Childless couples denied as anonymity loss scares egg and sperm donors
Mark Henderson Science Editor
The removal of anonymity from sperm and egg donors has provoked a crisis in fertility treatment that is denying couples the chance to try for a baby.
Infertility therapy with donated sperm has collapsed to the lowest levels since records began, according to the first official figures, seen by The Times, since the Government banned anonymous donation in 2005.
The number of women treated with donated sperm fell by about 20 per cent, from 2,727 in 2005 to 2,107 in 2006, the first full year after the change. The number of donor insemination treatment cycles fell by 30 per cent over the same period.
Egg donation is also in serious decline: the number of treatments using “shared” eggs, offered by women in return for a discount on IVF, fell by 40 per cent between 2004 and 2006.
The figures demolish claims by ministers and the Human Fertilisation and Embryology Authority (HFEA) that sperm donation has improved since anonymity was ended. Last year Shirley Harrison, then the chairwom-an of the authority, said it was “a myth” that there had been problems.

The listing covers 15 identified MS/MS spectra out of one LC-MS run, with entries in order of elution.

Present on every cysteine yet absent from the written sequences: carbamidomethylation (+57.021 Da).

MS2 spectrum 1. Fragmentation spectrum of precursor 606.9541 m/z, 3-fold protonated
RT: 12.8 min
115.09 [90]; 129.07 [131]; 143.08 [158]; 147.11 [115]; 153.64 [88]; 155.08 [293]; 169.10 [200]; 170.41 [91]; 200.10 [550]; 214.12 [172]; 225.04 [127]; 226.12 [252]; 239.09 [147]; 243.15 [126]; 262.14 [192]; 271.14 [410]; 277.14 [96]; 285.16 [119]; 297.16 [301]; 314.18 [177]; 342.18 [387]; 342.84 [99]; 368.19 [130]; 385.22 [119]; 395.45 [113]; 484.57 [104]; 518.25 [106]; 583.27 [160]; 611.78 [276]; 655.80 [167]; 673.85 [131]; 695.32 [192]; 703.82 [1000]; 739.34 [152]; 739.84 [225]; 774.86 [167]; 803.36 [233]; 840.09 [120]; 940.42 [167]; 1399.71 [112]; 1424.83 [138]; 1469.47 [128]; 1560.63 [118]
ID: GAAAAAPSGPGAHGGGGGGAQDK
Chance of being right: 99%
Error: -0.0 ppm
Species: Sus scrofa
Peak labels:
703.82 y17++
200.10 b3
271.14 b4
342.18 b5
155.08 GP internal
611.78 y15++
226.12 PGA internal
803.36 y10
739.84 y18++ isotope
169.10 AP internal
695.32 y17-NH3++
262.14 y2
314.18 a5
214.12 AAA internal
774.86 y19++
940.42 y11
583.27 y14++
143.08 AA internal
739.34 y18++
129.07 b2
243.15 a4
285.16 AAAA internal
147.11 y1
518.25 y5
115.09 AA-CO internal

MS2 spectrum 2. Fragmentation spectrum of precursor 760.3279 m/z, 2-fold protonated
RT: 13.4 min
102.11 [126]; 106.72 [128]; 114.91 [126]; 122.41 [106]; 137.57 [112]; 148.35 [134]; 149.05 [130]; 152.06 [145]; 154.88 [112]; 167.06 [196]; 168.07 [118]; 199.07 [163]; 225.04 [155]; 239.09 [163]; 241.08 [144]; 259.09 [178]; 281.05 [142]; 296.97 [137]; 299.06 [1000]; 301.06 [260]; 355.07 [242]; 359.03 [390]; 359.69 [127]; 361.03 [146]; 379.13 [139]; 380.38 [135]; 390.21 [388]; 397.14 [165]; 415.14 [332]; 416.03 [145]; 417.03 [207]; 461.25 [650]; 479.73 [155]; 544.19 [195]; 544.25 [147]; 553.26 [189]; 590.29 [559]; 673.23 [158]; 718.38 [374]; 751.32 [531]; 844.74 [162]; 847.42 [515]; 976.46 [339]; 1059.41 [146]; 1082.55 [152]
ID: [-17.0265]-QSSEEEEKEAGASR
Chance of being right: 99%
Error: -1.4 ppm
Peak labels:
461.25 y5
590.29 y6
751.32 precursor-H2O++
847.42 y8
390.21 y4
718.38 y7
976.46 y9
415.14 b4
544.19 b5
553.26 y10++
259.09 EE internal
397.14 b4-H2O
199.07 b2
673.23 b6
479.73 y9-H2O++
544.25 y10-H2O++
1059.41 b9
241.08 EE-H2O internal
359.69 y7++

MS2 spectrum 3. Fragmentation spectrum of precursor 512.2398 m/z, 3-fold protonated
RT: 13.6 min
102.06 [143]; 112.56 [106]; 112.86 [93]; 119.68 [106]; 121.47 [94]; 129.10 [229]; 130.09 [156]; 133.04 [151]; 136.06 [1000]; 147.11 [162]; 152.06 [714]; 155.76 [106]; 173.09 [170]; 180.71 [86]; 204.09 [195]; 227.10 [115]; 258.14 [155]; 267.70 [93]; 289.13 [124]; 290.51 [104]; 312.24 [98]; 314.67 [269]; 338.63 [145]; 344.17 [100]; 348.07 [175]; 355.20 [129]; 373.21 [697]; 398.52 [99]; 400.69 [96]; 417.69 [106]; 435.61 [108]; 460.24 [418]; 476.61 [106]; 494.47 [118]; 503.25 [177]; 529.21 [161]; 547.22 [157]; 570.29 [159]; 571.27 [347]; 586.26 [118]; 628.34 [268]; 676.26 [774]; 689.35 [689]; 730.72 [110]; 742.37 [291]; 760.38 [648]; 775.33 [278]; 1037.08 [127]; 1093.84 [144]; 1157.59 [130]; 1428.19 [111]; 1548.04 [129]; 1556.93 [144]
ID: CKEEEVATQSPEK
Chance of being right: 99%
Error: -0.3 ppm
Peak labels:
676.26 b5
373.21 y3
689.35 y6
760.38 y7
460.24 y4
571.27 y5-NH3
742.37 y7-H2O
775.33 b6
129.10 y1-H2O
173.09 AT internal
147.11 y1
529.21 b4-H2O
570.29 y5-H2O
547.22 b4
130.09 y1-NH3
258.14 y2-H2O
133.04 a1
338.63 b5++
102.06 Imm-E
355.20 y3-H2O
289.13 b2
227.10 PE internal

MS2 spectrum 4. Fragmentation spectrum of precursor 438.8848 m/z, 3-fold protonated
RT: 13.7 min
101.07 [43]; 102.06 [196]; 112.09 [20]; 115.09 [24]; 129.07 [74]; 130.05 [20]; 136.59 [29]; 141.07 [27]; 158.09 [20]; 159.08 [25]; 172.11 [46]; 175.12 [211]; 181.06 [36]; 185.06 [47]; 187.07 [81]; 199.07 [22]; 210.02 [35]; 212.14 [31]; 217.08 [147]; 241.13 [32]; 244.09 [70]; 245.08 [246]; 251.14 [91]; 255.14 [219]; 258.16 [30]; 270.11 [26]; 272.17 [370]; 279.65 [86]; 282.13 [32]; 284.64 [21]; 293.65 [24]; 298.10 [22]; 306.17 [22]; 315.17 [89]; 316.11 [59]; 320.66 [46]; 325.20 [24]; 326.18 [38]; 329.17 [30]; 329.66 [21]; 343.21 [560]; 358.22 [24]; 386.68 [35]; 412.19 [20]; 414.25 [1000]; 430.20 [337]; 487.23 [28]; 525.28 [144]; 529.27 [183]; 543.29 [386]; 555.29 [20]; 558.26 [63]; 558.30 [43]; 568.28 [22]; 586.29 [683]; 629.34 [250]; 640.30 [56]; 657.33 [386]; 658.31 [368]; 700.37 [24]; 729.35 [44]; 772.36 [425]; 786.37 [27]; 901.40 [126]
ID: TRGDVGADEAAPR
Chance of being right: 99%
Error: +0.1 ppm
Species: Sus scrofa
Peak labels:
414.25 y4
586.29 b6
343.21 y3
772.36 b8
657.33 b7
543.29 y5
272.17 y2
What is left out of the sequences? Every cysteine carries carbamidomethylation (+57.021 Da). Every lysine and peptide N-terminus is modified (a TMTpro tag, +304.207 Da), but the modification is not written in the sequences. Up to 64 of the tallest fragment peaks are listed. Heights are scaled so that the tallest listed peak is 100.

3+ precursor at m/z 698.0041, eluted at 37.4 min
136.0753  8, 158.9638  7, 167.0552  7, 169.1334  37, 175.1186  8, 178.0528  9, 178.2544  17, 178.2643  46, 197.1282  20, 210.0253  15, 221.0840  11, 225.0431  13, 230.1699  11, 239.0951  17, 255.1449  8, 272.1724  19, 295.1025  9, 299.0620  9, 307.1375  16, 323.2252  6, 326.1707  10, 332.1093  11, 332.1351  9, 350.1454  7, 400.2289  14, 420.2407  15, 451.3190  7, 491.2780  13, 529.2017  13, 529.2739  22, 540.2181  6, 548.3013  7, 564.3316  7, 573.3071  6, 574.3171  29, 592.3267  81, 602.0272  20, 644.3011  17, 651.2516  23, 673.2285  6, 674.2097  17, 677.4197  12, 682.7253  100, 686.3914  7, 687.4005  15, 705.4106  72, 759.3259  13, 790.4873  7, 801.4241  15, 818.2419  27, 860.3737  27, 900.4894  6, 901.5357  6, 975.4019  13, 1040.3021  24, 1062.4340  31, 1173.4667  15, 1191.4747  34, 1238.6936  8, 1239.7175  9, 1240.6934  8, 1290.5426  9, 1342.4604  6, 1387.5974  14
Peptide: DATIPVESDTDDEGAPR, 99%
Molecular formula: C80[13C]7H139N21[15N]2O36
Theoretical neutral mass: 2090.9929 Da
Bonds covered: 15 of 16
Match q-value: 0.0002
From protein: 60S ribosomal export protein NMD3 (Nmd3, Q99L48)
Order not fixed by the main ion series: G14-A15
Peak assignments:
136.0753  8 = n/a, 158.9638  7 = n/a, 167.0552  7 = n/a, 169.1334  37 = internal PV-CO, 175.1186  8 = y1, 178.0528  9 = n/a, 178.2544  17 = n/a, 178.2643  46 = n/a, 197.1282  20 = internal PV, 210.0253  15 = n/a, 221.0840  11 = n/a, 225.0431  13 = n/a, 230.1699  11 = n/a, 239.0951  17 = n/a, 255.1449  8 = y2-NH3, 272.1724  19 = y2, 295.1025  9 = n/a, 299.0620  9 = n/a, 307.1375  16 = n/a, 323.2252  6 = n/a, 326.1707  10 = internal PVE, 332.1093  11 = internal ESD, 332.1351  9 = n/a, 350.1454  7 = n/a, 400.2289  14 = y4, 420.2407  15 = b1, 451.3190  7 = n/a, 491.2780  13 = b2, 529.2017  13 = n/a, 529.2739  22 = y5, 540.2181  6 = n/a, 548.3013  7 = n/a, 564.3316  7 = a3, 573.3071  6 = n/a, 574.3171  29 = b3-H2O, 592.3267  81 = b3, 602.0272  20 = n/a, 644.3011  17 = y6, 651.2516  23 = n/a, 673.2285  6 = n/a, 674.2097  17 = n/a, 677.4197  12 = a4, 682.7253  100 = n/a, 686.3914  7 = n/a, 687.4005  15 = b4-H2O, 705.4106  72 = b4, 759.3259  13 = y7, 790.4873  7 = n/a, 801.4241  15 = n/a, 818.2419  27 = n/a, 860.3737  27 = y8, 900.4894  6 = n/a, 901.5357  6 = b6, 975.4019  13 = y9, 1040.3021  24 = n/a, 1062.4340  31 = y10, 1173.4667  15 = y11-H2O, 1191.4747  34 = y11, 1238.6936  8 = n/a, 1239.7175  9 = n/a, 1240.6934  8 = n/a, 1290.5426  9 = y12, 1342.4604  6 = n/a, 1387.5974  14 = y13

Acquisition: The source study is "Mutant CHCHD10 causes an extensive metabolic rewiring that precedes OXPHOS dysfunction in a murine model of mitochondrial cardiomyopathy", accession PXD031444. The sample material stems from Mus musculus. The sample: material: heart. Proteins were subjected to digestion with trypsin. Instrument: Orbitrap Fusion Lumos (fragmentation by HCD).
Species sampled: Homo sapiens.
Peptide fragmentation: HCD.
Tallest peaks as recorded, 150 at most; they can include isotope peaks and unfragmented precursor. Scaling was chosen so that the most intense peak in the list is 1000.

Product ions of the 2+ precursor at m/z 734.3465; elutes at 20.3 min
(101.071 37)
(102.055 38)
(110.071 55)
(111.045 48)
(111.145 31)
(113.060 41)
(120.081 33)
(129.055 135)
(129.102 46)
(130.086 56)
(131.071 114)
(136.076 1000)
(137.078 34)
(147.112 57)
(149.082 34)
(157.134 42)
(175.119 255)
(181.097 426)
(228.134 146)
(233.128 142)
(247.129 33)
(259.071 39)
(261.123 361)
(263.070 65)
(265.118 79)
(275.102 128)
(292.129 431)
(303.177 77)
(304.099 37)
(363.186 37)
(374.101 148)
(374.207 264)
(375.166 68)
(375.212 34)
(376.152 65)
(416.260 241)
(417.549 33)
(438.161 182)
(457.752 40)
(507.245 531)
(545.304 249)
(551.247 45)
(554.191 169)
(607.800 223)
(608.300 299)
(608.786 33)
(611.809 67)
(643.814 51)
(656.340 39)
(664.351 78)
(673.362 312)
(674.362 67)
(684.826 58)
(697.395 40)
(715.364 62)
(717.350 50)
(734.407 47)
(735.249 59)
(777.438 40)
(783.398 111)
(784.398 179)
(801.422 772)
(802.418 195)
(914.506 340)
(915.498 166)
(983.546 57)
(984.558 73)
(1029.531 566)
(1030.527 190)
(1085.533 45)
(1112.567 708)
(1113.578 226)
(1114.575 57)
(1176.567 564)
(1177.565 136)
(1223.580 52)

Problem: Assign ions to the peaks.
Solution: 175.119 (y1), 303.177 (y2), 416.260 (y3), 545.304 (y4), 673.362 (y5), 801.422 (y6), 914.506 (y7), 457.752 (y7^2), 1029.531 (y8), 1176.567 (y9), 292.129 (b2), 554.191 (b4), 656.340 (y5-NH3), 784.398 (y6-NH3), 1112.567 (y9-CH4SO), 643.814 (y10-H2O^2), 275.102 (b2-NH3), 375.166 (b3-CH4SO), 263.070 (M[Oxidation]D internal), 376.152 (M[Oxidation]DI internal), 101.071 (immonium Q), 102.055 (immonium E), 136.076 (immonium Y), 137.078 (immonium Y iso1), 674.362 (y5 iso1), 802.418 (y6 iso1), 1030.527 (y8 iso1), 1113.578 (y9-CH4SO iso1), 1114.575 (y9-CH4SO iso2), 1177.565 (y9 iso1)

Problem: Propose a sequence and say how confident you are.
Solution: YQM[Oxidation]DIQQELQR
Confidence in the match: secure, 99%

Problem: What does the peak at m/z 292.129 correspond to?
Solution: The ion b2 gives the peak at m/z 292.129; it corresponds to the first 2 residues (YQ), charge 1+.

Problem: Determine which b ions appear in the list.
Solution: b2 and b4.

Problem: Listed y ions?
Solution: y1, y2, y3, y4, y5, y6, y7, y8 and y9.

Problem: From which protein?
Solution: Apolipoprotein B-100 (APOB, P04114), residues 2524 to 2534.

Although the number of sperm donors has risen slightly, many will be friends and relatives who donate for a couple’s exclusive use. Fewer donors are contributing to sperm banks, from which the donation can be used by up to ten women. The result is that although more donors have been registered the shortage of sperm is becoming more acute.